This Shelf Belongs to ... Sheila Heti


Each month, Librairie Drawn & Quarterly invites an author or artist to curate a shelf in the store. This May, we bring you recommendations from Sheila Heti!


SHEILA HETI is the acclaimed author of the novel How Should a Person Be?, which was named a New York Times Notable Book, the story collection The Middle Stories, and the novel Ticknor, which was a finalist for the Trillium Book Award. Her writing has appeared in various publications, including The New York Times, London Review of Books, The Globe and Mail, n+1, McSweeney's and The Believer. She frequently collaborates with other writers and artists. Sheila Heti lives in Toronto.

We are thrilled to be hosting Heti for the launch of Motherhood, Thrusday, May 3rd! Tickets are available online or in-store.


All of Sheila's picks will be 15% off for the month of May. Here’s a sneak peek of what you’ll find:

Love That Bunch by Aline Kominsky-Crumb
One of my favourite things about this book is its depiction of being a woman artist in the 1960s when writing and drawing autobiographically felt like such a radical and abject thing to do. Aline Crumb is sparkling, hilarious, and brilliant observer of the world she finds herself in. It simultaneously feels super-contemporary and also like you’re time travelling.

Kids These Days by Malcolm Harris
This is a terrific non-fiction book that has permanently changed how I think about millenials and the situation they find themselves in. It’s Marxist, despairing, angry and condemning—and the picture he presents is very frightening. But I loved reading it, and think it has one of the best endings to a book of social woe. I think it’s required reading.

Trip by Tao Lin
Even if you are put off by a book about drugs (you are??) you should find this book interesting for the questions Tao poses about the nature of reality, and for his profile of the fascinating countercultural figure, Terence McKenna. I think it’s Tao Lin’s best book. Smart, sensitive and thoughtful, you’ll come out of it knowing and feeling more.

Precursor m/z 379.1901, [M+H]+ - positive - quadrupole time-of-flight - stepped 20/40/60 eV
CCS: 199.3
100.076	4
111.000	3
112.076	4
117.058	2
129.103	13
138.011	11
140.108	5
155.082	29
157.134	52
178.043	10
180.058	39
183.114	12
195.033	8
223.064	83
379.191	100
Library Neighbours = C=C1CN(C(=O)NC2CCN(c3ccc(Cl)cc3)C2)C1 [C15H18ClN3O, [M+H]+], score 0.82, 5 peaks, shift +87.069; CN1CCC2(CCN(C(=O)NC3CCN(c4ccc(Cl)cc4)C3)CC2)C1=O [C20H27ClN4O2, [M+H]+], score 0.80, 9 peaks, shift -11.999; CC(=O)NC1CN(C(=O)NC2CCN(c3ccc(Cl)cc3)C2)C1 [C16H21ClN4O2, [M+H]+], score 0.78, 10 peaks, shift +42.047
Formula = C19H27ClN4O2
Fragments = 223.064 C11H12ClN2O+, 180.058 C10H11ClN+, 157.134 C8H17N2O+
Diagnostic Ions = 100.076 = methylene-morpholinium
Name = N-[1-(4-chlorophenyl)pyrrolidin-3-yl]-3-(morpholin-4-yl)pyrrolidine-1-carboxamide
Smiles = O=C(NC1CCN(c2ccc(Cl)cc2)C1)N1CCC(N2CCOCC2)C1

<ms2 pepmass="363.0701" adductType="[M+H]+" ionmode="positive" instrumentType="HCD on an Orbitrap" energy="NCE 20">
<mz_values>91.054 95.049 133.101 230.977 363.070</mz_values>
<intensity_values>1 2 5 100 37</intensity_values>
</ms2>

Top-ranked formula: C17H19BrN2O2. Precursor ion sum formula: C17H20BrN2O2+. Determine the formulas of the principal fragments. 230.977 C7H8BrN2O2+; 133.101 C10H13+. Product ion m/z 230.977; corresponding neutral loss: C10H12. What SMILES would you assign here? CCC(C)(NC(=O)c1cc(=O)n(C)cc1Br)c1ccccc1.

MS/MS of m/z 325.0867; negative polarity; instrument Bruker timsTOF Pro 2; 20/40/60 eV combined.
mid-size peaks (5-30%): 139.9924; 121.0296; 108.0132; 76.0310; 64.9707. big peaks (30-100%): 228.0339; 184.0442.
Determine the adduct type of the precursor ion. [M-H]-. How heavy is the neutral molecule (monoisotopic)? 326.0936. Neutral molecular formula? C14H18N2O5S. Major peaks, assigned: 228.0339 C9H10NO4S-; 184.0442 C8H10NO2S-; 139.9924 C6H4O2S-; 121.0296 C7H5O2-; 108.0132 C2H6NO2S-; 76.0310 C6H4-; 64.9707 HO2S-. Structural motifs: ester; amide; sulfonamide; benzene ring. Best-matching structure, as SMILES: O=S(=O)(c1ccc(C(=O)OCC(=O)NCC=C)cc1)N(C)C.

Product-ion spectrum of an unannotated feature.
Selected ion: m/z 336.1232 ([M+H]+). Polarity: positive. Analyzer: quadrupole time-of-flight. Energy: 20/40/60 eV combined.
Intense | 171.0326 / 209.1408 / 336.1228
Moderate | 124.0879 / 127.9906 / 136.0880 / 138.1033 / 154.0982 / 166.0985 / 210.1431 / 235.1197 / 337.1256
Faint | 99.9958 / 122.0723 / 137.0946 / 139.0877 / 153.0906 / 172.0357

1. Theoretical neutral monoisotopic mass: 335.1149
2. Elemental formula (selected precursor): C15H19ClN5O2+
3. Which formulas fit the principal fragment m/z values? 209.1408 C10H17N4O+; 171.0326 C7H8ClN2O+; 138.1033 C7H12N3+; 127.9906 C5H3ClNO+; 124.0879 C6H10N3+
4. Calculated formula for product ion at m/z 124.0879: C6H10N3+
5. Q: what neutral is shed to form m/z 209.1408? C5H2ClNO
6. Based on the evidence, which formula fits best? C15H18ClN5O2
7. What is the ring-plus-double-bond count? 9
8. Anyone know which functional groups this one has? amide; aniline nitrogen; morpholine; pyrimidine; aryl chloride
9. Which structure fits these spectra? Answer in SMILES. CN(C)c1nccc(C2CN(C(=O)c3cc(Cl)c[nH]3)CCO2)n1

How To Make Love to a Negro by Dany Laferriere
I read this book when I lived in Montreal many years ago, and it is so twinned in my mind with the experiences of being in this city. The book is about living in Montreal—an artist, poverty-stricken, a romantic, a degenerate. It is alive and funny and it’s impossible to read it without also feeling like you’re living it.

Flaubert and Madame Bovary by Francis Steegmuller
If you like literary gossip, buy this book. If you’re interested in the twisty, roundabout ways art gets made—particularly all the wrong turns, dead ends, and embarrassing pomposities—buy this book. If you want to see Flaubert’s friends shaking their heads at him in pity at his bad writing, you should definitely buy this book.

Two Serious Ladies by Jane Bowles
When asked to recommend books, I always recommed this one. I read it in my early twenties and it forever made me think about style and narrative differently. It’s so unique, from the sentences to the characters to the plot, and absolutely unforgettable. A strange and perfect world, and the only novel Jane Bowles ever wrote.

The Two Kinds of Decay by Sarah Manguso
I hate to write something like “If Sylvia Plath wrote an illness memoir, it would be this book,” but that pretty much sums it up. This book is spare, vivid, epigrammatic and intense. After lending it to a friend, I finally got it back after five years.

Jude the Obscure by Thomas Hardy
Few books have moved me more profoundly than this one. I spent years avoiding Thomas Hardy, somehow imagining—simply because of his name!—that his books were not for me. After reading Jude the Obscure I went out and bought all the rest of his books. Is the most wonderful novelist in the English language of all time? Maybe so.

Important Artifacts by Leanne Shapton
Okay, I’m in this book. I was even commissioned to write a screenplay of it! (But failed). It’s still one of the most uniquely told love stories I have ever encountered. I love how the book asks you to read in a new way. In all her books, she does amazing and new things in the intersection of words and images.

The Screwtape Letters by C.S. Lewis
This is one of my favourite books of all time. It’s about faith and temptation away from faith, and even if you aren’t interested in religion or Christianity or God, there is lots in it about the nature of desire, and the difficulty of resisting desire. I really love this book. I buy copies of it and give it to friends. It’s really funny, too.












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